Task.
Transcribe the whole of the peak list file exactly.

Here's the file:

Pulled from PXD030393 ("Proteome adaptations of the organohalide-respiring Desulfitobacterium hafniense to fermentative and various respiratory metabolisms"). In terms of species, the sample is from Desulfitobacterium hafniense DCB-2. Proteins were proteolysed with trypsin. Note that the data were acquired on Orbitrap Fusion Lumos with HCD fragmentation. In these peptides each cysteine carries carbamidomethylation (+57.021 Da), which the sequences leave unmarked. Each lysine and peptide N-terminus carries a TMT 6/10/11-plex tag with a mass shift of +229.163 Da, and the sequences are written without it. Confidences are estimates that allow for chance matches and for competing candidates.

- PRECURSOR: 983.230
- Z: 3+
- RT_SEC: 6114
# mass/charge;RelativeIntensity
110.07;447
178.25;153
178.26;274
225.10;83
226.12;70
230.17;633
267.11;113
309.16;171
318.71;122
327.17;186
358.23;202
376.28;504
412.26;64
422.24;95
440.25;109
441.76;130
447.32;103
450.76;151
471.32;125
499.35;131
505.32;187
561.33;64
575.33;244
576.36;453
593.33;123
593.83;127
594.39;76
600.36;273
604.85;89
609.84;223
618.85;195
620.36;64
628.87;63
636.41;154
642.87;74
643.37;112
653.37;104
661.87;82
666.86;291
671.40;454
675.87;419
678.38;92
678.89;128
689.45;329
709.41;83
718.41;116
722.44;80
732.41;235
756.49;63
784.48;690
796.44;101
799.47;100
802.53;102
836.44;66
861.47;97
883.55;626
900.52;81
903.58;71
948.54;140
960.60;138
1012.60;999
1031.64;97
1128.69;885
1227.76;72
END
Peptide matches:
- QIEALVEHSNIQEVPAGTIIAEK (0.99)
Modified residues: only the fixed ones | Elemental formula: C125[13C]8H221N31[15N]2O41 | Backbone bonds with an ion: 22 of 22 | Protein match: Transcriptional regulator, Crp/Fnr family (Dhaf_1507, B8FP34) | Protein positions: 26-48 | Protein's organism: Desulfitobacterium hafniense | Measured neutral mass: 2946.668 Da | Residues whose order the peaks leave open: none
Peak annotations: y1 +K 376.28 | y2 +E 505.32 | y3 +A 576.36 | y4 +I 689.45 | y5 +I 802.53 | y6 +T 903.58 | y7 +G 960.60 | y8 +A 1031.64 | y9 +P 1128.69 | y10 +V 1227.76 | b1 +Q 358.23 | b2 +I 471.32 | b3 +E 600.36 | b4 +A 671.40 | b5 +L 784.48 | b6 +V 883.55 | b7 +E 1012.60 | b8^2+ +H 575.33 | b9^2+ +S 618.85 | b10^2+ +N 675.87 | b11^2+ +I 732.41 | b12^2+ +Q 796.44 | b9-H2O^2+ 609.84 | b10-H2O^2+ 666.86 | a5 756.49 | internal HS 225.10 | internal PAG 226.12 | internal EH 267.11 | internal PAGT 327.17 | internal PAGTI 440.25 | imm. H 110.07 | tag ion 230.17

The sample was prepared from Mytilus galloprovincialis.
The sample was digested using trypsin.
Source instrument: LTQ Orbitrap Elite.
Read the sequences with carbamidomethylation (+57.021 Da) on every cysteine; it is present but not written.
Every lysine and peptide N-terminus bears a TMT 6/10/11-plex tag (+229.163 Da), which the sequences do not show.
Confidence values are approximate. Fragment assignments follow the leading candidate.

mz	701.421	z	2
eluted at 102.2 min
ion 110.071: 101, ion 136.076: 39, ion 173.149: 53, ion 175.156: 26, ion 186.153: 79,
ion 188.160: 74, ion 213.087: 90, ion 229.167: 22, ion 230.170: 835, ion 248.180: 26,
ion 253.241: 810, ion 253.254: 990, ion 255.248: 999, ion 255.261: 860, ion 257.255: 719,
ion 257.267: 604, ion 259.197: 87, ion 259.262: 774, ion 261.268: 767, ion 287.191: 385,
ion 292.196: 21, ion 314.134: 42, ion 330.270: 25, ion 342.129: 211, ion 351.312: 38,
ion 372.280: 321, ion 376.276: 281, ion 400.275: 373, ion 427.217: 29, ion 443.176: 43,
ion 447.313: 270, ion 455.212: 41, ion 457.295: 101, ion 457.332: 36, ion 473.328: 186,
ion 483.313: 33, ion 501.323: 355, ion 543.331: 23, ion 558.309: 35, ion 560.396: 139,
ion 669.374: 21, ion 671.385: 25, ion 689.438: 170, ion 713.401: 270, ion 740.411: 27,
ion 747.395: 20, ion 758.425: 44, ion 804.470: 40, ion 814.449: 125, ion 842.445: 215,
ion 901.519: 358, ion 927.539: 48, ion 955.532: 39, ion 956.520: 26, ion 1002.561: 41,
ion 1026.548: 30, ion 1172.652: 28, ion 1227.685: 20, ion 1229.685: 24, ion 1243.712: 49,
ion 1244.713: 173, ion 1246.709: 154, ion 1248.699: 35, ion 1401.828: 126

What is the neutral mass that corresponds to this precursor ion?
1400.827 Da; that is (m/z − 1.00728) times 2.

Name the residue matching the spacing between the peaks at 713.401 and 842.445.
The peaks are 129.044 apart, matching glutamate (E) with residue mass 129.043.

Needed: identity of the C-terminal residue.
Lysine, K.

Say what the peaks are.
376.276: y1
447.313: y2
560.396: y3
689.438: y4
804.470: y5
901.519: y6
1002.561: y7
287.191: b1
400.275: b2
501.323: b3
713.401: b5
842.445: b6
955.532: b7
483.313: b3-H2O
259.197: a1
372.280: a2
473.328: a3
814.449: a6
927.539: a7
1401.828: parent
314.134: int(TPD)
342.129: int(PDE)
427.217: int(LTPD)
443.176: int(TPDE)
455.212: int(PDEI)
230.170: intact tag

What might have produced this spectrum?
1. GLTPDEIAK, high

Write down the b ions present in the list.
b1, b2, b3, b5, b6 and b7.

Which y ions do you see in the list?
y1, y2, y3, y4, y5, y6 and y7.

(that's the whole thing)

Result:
Pulled from PXD030393 ("Proteome adaptations of the organohalide-respiring Desulfitobacterium hafniense to fermentative and various respiratory metabolisms"). In terms of species, the sample is from Desulfitobacterium hafniense DCB-2. Proteins were proteolysed with trypsin. Note that the data were acquired on Orbitrap Fusion Lumos with HCD fragmentation. In these peptides each cysteine carries carbamidomethylation (+57.021 Da), which the sequences leave unmarked. Each lysine and peptide N-terminus carries a TMT 6/10/11-plex tag with a mass shift of +229.163 Da, and the sequences are written without it. Confidences are estimates that allow for chance matches and for competing candidates.

- PRECURSOR: 983.230
- Z: 3+
- RT_SEC: 6114
# mass/charge;RelativeIntensity
110.07;447
178.25;153
178.26;274
225.10;83
226.12;70
230.17;633
267.11;113
309.16;171
318.71;122
327.17;186
358.23;202
376.28;504
412.26;64
422.24;95
440.25;109
441.76;130
447.32;103
450.76;151
471.32;125
499.35;131
505.32;187
561.33;64
575.33;244
576.36;453
593.33;123
593.83;127
594.39;76
600.36;273
604.85;89
609.84;223
618.85;195
620.36;64
628.87;63
636.41;154
642.87;74
643.37;112
653.37;104
661.87;82
666.86;291
671.40;454
675.87;419
678.38;92
678.89;128
689.45;329
709.41;83
718.41;116
722.44;80
732.41;235
756.49;63
784.48;690
796.44;101
799.47;100
802.53;102
836.44;66
861.47;97
883.55;626
900.52;81
903.58;71
948.54;140
960.60;138
1012.60;999
1031.64;97
1128.69;885
1227.76;72
END
Peptide matches:
- QIEALVEHSNIQEVPAGTIIAEK (0.99)
Modified residues: only the fixed ones | Elemental formula: C125[13C]8H221N31[15N]2O41 | Backbone bonds with an ion: 22 of 22 | Protein match: Transcriptional regulator, Crp/Fnr family (Dhaf_1507, B8FP34) | Protein positions: 26-48 | Protein's organism: Desulfitobacterium hafniense | Measured neutral mass: 2946.668 Da | Residues whose order the peaks leave open: none
Peak annotations: y1 +K 376.28 | y2 +E 505.32 | y3 +A 576.36 | y4 +I 689.45 | y5 +I 802.53 | y6 +T 903.58 | y7 +G 960.60 | y8 +A 1031.64 | y9 +P 1128.69 | y10 +V 1227.76 | b1 +Q 358.23 | b2 +I 471.32 | b3 +E 600.36 | b4 +A 671.40 | b5 +L 784.48 | b6 +V 883.55 | b7 +E 1012.60 | b8^2+ +H 575.33 | b9^2+ +S 618.85 | b10^2+ +N 675.87 | b11^2+ +I 732.41 | b12^2+ +Q 796.44 | b9-H2O^2+ 609.84 | b10-H2O^2+ 666.86 | a5 756.49 | internal HS 225.10 | internal PAG 226.12 | internal EH 267.11 | internal PAGT 327.17 | internal PAGTI 440.25 | imm. H 110.07 | tag ion 230.17

The sample was prepared from Mytilus galloprovincialis.
The sample was digested using trypsin.
Source instrument: LTQ Orbitrap Elite.
Read the sequences with carbamidomethylation (+57.021 Da) on every cysteine; it is present but not written.
Every lysine and peptide N-terminus bears a TMT 6/10/11-plex tag (+229.163 Da), which the sequences do not show.
Confidence values are approximate. Fragment assignments follow the leading candidate.

mz	701.421	z	2
eluted at 102.2 min
ion 110.071: 101, ion 136.076: 39, ion 173.149: 53, ion 175.156: 26, ion 186.153: 79,
ion 188.160: 74, ion 213.087: 90, ion 229.167: 22, ion 230.170: 835, ion 248.180: 26,
ion 253.241: 810, ion 253.254: 990, ion 255.248: 999, ion 255.261: 860, ion 257.255: 719,
ion 257.267: 604, ion 259.197: 87, ion 259.262: 774, ion 261.268: 767, ion 287.191: 385,
ion 292.196: 21, ion 314.134: 42, ion 330.270: 25, ion 342.129: 211, ion 351.312: 38,
ion 372.280: 321, ion 376.276: 281, ion 400.275: 373, ion 427.217: 29, ion 443.176: 43,
ion 447.313: 270, ion 455.212: 41, ion 457.295: 101, ion 457.332: 36, ion 473.328: 186,
ion 483.313: 33, ion 501.323: 355, ion 543.331: 23, ion 558.309: 35, ion 560.396: 139,
ion 669.374: 21, ion 671.385: 25, ion 689.438: 170, ion 713.401: 270, ion 740.411: 27,
ion 747.395: 20, ion 758.425: 44, ion 804.470: 40, ion 814.449: 125, ion 842.445: 215,
ion 901.519: 358, ion 927.539: 48, ion 955.532: 39, ion 956.520: 26, ion 1002.561: 41,
ion 1026.548: 30, ion 1172.652: 28, ion 1227.685: 20, ion 1229.685: 24, ion 1243.712: 49,
ion 1244.713: 173, ion 1246.709: 154, ion 1248.699: 35, ion 1401.828: 126

What is the neutral mass that corresponds to this precursor ion?
1400.827 Da; that is (m/z − 1.00728) times 2.

Name the residue matching the spacing between the peaks at 713.401 and 842.445.
The peaks are 129.044 apart, matching glutamate (E) with residue mass 129.043.

Needed: identity of the C-terminal residue.
Lysine, K.

Say what the peaks are.
376.276: y1
447.313: y2
560.396: y3
689.438: y4
804.470: y5
901.519: y6
1002.561: y7
287.191: b1
400.275: b2
501.323: b3
713.401: b5
842.445: b6
955.532: b7
483.313: b3-H2O
259.197: a1
372.280: a2
473.328: a3
814.449: a6
927.539: a7
1401.828: parent
314.134: int(TPD)
342.129: int(PDE)
427.217: int(LTPD)
443.176: int(TPDE)
455.212: int(PDEI)
230.170: intact tag

What might have produced this spectrum?
1. GLTPDEIAK, high

Write down the b ions present in the list.
b1, b2, b3, b5, b6 and b7.

Which y ions do you see in the list?
y1, y2, y3, y4, y5, y6 and y7.